And then there was the Cold War. As tensions with the USSR ramped up in the 1950s, the U.S. responded with an explosion of public investment that lasted through the late 60s:
Much of this went to build the Interstate Highway System. Though much of the motivation for the Federal Highway Act of 1956 was to grow the economy, President Eisenhower was also famously motivated by the need to evacuate cities efficiently in case of a Soviet nuclear attack. (Eisenhower was inspired to build the interstates by his experience moving military vehicles along Europe’s dense road networks during WW2.) Fortunately the interstates never had to be used for nuclear war evacuations. But they certainly did benefit the economy, facilitating commerce and enabling the creations of networks of cities.
Nowadays, needed repairs and upgrades to America’s road and rail networks require endless struggles in Congress. But back when infrastructure was considered a military necessity, it simply got done.
And finally there’s investment in human capital. It was fear of Soviet technology — especially Sputnik — that caused the U.S. to pass the National Defense Education Act in 1958. This kick-started a massive boom in higher education that briefly made the U.S. the most-educated country in the world, and helped make our university system the world’s best. The creation of a broad-based workforce of engineers and scientists enabled the U.S. to retain and extend supremacy in high-tech industries all the way into the early 21st century.
There’s an important lesson in all of this. America is a vast, heterogeneous, and bitterly divided nation, but the importance of national defense is one of the few things that both parties still agree on.
Even as I write this, a few centrist Democrats in Congress are fighting to gut the climate investment and education provisions in Biden’s Build Back Better bill, while progressives have insisted on delaying a vote on a bipartisan infrastructure bill that isn’t even big enough to begin with. Meanwhile, efforts to boost government research funding earlier this year were largely gutted. The country is simply not rising to the task of making the investments needed to sustain its economic vitality, to say nothing of tackling climate change or competing with Chinese industrial policy.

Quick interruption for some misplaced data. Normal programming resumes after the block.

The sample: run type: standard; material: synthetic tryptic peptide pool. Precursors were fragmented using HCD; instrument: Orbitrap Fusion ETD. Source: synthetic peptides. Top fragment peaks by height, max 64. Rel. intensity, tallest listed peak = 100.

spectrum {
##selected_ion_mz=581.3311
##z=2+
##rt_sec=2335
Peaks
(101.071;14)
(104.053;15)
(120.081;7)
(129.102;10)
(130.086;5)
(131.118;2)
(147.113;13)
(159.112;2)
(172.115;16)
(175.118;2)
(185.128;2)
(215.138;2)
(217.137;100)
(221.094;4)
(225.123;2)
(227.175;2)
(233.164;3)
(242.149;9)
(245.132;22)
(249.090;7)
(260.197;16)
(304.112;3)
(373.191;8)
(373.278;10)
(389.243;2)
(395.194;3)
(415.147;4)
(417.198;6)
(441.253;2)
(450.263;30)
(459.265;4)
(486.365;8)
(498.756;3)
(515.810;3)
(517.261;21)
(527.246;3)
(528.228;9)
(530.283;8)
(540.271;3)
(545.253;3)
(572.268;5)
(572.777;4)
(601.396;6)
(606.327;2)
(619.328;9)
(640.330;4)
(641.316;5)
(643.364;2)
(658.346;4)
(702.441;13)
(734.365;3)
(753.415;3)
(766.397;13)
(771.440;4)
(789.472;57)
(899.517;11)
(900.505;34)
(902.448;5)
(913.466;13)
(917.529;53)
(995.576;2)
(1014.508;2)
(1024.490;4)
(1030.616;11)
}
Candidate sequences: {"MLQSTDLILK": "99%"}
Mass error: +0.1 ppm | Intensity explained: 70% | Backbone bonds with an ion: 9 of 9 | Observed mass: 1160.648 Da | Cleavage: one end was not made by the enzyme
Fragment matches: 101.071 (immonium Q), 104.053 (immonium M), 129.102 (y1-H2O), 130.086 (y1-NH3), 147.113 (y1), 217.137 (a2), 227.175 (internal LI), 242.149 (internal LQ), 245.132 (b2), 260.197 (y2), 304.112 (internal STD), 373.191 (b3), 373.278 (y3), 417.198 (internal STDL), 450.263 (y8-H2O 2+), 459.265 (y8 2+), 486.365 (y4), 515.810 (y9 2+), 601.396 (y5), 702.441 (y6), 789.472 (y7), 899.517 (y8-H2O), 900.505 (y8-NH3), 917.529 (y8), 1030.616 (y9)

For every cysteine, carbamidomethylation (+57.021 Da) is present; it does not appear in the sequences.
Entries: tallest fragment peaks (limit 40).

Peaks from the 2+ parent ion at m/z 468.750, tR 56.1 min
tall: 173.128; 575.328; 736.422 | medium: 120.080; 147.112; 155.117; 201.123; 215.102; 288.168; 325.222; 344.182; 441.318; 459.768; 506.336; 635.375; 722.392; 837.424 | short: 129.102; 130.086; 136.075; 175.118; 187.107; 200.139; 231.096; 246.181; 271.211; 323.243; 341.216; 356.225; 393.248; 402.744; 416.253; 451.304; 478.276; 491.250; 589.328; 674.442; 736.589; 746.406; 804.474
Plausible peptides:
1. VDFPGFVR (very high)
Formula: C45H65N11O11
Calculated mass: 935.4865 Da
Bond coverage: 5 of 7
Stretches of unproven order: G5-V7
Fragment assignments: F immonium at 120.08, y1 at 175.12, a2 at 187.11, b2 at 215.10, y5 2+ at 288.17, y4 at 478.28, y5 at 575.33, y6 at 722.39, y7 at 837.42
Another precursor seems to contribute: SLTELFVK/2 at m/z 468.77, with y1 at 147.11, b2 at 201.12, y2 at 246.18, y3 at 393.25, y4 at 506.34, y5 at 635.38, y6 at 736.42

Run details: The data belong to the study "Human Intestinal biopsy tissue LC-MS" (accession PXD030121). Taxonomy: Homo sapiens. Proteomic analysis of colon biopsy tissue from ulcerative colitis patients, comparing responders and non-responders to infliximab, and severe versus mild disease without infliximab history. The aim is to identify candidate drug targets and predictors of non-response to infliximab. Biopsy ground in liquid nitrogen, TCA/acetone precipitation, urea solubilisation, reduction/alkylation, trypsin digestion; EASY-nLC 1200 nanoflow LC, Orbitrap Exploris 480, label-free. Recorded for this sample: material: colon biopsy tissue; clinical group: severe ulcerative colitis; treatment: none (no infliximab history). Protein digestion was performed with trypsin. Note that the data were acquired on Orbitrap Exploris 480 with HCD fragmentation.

If history is any guide, the most effective way to improve this situation — short of another Great Depression or some sort of revolution — is to appeal to national security. Only military spending and the exigencies of national defense will persuade Republicans and centrist Democrats to embrace large-scale government investment instead of fighting it every step of the way.
So how can that be done in practice? First, research funding should be increased via the Defense Department — and, when possible, DARPA. When Barack Obama created ARPA-E — an agency tasked with green energy research — in 2009, he erred by making it part of the Department of Energy. That allowed Trump to eviscerate the agency’s funding during his term in office. Instead, this kind of research can and should simply be done through the DoD. The U.S. Military clearly recognizes the national security importance of green energy — it creates energy security in case of supply disruptions in war, and it’s ultimately cheaper than fossil fuels anyway. So green energy technologies that still need major breakthroughs in order to become cheap — better energy storage in particular — should be defense projects.
There’s also a clear national security rationale for infrastructure investments to relieve the crippling supply shortages that have been popping up in the wake of Covid. Any conflict — especially with China — will require the country’s infrastructure to move goods and people around like a well-oiled machine. That will require major port upgrades and automation, as well as repair and upgrades to the road network. The DoD and military can help make the case for spending more — and for identifying and combatting the sources of excess costs that are making infrastructure hard to build and maintain.